Friday, September 25, 2009

Government Denies Care To Cancer Stricken Veterans

Can you say, 'preview of things to come?'

"My wife would hug me, and it became almost unbearable," he said. "I went to a doctor, and they sent me to the oncologist, and they did biopsies on both sides. And then I ended up with a double mastectomy."

Kelly is one of 20 retired U.S. Marines or sons of Marines who once lived at Camp Lejeune, North Carolina, and who are now suffering from breast cancer, a disease that strikes about one man for every 100 women who get it.

Wait... 20 retired U.S. Marines or immediate family members who lived at Camp Lejeune now have breast cancer? That's a pretty freaky coincidence, no?

All 20 fear that water contaminated with high levels of toxic chemicals may have caused their illnesses, but the Marine Corps says no link has been found between the contamination and their diseases. Without that link, the men are denied treatment by the Department of Veterans Affairs, which says it can't treat them for a condition that hasn't been shown to have been "service-related."

Huh. So, the same government agency which would be forced to spend millions of dollars in care for these individuals cannot find a link between water contamination, contamination which the military does not dispute, and the cases of cancer. Why, I'm completely shocked by that!

Kelly said his VA representative told him, "It's not the VA's problem, it's the Marine Corps' problem."

And Peter Devereaux, who was stationed at Camp Lejeune in the early 1980s, was told in writing that his breast cancer "neither occurred in nor was caused by service."

One Government Agency pointing at another, neither of which claim responsibility. Shocking.

The men with breast cancer are among about 1,600 retired Marines and Camp Lejeune residents who have filed claims against the federal government. According to congressional investigators, they are seeking nearly $34 billion in compensation for health problems they say stemmed from drinking water at the base that was contaminated with several toxic chemicals, including some the federal government has classified as known or potential cancer-causing agents.

20 cases is coincidence, 1600 cases of disease caused by contaminated wells is indisputable.

In 1980, the Navy hired experts to test for trihalomethanes, a byproduct from chlorination, in the base tap water. The experts reported that some of the base tap water was "highly contaminated," according to a test report.

In 1981, the lab again found "water highly contaminated" -- and added the word "solvents," with an exclamation point. In August 1982, the experts found one sample with levels of trichloroethylene, a degreaser believed to cause cancer, of 1,400 parts per billion. Today's EPA safe level for the substance is five parts per billion.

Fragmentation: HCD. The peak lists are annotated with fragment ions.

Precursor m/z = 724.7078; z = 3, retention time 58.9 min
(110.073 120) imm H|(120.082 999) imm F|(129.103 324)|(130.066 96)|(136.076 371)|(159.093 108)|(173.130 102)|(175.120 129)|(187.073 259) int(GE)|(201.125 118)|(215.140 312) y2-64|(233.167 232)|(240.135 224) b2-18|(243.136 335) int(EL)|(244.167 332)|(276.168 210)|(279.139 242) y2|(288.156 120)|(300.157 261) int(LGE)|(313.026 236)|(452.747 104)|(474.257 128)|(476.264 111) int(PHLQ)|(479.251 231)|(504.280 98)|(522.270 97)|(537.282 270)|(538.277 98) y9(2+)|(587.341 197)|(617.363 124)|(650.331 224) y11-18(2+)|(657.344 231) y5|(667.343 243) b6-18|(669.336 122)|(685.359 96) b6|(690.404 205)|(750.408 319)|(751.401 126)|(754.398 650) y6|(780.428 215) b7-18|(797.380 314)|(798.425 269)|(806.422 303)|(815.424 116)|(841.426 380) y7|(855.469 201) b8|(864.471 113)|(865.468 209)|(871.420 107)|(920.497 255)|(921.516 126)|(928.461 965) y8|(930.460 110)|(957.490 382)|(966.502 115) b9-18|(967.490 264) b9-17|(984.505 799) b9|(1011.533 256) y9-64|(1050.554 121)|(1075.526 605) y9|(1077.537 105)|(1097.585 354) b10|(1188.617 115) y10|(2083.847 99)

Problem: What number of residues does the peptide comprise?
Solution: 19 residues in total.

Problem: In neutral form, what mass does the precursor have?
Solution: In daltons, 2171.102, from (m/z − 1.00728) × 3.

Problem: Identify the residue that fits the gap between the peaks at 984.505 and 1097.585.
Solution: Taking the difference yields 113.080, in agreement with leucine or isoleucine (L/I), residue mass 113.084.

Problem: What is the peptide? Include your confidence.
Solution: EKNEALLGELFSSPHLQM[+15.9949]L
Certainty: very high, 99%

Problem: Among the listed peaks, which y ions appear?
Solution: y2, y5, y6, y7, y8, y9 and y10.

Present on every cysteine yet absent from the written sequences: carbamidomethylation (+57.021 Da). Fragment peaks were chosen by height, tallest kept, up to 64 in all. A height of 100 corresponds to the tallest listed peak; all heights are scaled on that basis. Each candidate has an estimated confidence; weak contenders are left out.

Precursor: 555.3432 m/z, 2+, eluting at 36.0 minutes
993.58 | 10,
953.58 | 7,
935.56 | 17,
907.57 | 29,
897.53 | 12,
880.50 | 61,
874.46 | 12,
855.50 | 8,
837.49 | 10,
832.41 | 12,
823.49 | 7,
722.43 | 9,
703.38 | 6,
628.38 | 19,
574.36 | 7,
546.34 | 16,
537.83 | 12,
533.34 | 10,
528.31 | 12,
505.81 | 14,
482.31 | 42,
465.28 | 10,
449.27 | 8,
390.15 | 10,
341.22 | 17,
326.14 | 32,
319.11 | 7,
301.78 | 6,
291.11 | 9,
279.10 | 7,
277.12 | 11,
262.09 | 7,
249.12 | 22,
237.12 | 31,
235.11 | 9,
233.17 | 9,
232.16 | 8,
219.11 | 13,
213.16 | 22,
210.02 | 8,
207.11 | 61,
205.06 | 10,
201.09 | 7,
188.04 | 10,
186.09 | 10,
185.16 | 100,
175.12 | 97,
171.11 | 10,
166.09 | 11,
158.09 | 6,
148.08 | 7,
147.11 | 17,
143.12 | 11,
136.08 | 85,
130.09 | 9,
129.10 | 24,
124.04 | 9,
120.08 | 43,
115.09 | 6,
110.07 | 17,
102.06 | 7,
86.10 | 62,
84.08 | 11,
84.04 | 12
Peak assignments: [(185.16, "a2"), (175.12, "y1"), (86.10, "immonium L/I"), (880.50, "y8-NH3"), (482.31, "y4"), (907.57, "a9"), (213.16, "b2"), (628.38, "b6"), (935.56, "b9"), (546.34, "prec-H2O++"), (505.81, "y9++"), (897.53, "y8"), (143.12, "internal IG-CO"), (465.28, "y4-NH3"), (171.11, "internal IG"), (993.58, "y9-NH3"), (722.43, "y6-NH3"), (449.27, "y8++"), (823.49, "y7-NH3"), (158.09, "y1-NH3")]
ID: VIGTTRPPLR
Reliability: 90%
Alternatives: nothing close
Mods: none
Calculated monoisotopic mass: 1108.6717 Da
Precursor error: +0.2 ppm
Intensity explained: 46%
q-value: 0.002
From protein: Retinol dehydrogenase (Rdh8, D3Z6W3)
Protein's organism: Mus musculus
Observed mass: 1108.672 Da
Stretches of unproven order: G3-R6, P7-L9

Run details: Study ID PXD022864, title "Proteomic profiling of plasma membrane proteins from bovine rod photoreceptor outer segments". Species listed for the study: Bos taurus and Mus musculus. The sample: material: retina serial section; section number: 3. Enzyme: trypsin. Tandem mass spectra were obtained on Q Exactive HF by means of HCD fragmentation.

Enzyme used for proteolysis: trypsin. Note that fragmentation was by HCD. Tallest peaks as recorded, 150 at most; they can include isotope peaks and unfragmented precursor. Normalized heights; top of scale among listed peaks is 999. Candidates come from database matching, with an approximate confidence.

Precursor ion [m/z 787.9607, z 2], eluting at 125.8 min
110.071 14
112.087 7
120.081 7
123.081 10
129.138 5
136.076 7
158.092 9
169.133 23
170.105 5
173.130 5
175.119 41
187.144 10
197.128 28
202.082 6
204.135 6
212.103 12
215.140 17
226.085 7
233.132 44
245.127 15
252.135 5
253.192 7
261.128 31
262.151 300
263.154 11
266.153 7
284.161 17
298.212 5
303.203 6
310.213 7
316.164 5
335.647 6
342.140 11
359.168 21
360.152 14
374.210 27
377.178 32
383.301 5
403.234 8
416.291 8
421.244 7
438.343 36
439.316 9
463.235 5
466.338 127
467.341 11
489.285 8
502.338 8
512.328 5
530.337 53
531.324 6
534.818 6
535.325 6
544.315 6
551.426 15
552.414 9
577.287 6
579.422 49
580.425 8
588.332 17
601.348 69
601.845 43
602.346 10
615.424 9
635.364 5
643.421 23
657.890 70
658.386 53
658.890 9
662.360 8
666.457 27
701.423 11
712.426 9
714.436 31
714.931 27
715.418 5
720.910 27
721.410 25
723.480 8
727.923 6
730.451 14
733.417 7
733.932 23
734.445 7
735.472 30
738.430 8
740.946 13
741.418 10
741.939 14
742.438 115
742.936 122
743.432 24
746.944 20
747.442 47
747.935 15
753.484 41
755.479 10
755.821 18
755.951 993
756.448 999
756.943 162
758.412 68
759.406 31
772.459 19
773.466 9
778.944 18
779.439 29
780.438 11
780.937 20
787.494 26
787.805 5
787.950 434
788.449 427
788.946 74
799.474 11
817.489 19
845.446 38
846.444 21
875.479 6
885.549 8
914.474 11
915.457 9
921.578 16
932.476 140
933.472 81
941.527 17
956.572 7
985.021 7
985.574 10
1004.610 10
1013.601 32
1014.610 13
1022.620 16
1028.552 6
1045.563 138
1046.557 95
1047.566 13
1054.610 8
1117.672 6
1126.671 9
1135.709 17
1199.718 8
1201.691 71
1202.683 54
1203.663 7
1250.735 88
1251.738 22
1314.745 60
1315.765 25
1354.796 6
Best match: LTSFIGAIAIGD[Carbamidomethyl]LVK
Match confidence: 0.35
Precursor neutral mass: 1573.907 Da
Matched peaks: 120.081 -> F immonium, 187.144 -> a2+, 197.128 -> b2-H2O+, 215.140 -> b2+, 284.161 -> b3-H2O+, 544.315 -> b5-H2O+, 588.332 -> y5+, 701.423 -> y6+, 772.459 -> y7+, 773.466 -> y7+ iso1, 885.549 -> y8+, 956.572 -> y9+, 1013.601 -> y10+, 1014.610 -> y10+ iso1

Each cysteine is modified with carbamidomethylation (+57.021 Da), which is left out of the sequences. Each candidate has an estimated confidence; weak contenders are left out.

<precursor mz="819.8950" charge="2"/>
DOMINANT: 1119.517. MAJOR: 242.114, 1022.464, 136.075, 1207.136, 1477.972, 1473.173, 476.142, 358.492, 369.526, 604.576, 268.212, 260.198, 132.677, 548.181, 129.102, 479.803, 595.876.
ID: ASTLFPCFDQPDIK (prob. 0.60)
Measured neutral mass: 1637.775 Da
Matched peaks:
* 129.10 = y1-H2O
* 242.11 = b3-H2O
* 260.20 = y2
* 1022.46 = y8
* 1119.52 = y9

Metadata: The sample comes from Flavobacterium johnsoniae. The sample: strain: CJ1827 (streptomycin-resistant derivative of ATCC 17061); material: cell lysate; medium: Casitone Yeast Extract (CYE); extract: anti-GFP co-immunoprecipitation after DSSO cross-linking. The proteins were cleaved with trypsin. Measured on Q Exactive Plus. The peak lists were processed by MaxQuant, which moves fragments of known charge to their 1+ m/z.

"We've never seen 1,400 parts per billion of trichloroethylene, so that is very high," said Frank Bove, an epidemiologist with the federal Agency for Toxic Substances and Disease Registry.

I believe this is what's referred to as a 'smoking gun.'

But it would take until late 1984 and early 1985 for the Corps to begin widespread testing of wells on the base and shutting down ones that had been polluted. In addition to trichloroethylene, chemicals eventually identified in the drinking water included benzene, which the federal government identifies as a known cancer-causing agent; and the dry-cleaning solvent perchloroethylene, a suspected carcinogen.

The Marine Corps said two independent studies have found no link between water contamination and later illnesses. And in a statement to CNN, the Marine Corps wrote, "Once impacted wells were identified, they were promptly removed from service."

Let's see, the contamination was discovered in 1980 and reaffirmed in 1981 and the wells were shut down in late 1984? Hell, by Government standards that qualifies as "promptly removed from service."

A fact-finding panel created by the Corps in 2004 ruled that officials acted properly and that the water was "consistent with general industry practices" at the time. And investigations by the Bush administration's Justice Department and Environmental Protection Agency found no criminal conduct by Marine Corps officials and no violations of the Safe Drinking Water Act.

Ah HA! Now we get to the nut of it! It was all Bush's fault. Bastard...

Two years ago, Congress ordered the Marine Corps to notify all Marines and their families who might have been exposed -- an estimated 500,000 people. The Marines say they have worked with environmental and health agencies "from the beginning" to determine whether the contamination resulted in any illness, and "this collaboration continues to the present day."

"I think if cancer of the breast in men or other kinds of cancer have been linked to this exposure, that we ought to know about that," said Richard Clapp, a nationally recognized epidemiologist who has studied clusters of cancer cases at toxic sites. "The families deserve that. The veterans themselves should know about that, and they should be compensated if the link can be made."

But for now, there is no proven link -- just Marines and their families who say they are suffering.

I'm ready to turn over my health care decisions to the government! Who's with me?!

Please take the time to comment!

0 People Have Had Their Say:


I Am Classicaliberal And You Should, Too!. Copyright 2009-2010 All Rights Reserved Revolution Two Church theme by Brian Gardner Converted into Blogger Template by Bloganol dot com Background Image Courtesy bama287